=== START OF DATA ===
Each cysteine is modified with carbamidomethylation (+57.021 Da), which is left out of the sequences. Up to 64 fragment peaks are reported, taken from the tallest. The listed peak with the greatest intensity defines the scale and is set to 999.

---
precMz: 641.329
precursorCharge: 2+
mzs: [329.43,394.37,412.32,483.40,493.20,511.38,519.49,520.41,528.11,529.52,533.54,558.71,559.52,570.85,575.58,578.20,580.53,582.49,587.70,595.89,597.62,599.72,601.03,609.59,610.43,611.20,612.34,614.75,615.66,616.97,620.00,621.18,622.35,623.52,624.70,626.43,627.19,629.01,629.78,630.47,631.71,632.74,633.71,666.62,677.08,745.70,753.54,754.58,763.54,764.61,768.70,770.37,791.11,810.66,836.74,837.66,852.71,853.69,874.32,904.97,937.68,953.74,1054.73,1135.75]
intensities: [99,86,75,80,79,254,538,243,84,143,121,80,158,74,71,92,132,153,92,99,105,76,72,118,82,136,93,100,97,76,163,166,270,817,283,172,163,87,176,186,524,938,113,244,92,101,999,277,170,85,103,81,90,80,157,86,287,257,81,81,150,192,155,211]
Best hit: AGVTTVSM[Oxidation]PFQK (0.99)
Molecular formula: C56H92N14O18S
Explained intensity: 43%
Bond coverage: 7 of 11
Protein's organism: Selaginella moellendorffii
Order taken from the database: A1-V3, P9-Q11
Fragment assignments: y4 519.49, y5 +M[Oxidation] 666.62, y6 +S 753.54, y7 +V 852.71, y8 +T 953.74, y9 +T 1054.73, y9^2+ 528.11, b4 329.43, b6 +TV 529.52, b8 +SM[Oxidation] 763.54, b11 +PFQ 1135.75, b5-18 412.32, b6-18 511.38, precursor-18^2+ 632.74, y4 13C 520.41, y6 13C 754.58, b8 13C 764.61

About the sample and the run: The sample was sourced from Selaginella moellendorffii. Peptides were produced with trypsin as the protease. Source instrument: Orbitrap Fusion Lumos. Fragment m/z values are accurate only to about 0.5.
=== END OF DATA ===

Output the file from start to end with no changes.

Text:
Each cysteine is modified with carbamidomethylation (+57.021 Da), which is left out of the sequences. Up to 64 fragment peaks are reported, taken from the tallest. The listed peak with the greatest intensity defines the scale and is set to 999.

---
precMz: 641.329
precursorCharge: 2+
mzs: [329.43,394.37,412.32,483.40,493.20,511.38,519.49,520.41,528.11,529.52,533.54,558.71,559.52,570.85,575.58,578.20,580.53,582.49,587.70,595.89,597.62,599.72,601.03,609.59,610.43,611.20,612.34,614.75,615.66,616.97,620.00,621.18,622.35,623.52,624.70,626.43,627.19,629.01,629.78,630.47,631.71,632.74,633.71,666.62,677.08,745.70,753.54,754.58,763.54,764.61,768.70,770.37,791.11,810.66,836.74,837.66,852.71,853.69,874.32,904.97,937.68,953.74,1054.73,1135.75]
intensities: [99,86,75,80,79,254,538,243,84,143,121,80,158,74,71,92,132,153,92,99,105,76,72,118,82,136,93,100,97,76,163,166,270,817,283,172,163,87,176,186,524,938,113,244,92,101,999,277,170,85,103,81,90,80,157,86,287,257,81,81,150,192,155,211]
Best hit: AGVTTVSM[Oxidation]PFQK (0.99)
Molecular formula: C56H92N14O18S
Explained intensity: 43%
Bond coverage: 7 of 11
Protein's organism: Selaginella moellendorffii
Order taken from the database: A1-V3, P9-Q11
Fragment assignments: y4 519.49, y5 +M[Oxidation] 666.62, y6 +S 753.54, y7 +V 852.71, y8 +T 953.74, y9 +T 1054.73, y9^2+ 528.11, b4 329.43, b6 +TV 529.52, b8 +SM[Oxidation] 763.54, b11 +PFQ 1135.75, b5-18 412.32, b6-18 511.38, precursor-18^2+ 632.74, y4 13C 520.41, y6 13C 754.58, b8 13C 764.61

About the sample and the run: The sample was sourced from Selaginella moellendorffii. Peptides were produced with trypsin as the protease. Source instrument: Orbitrap Fusion Lumos. Fragment m/z values are accurate only to about 0.5.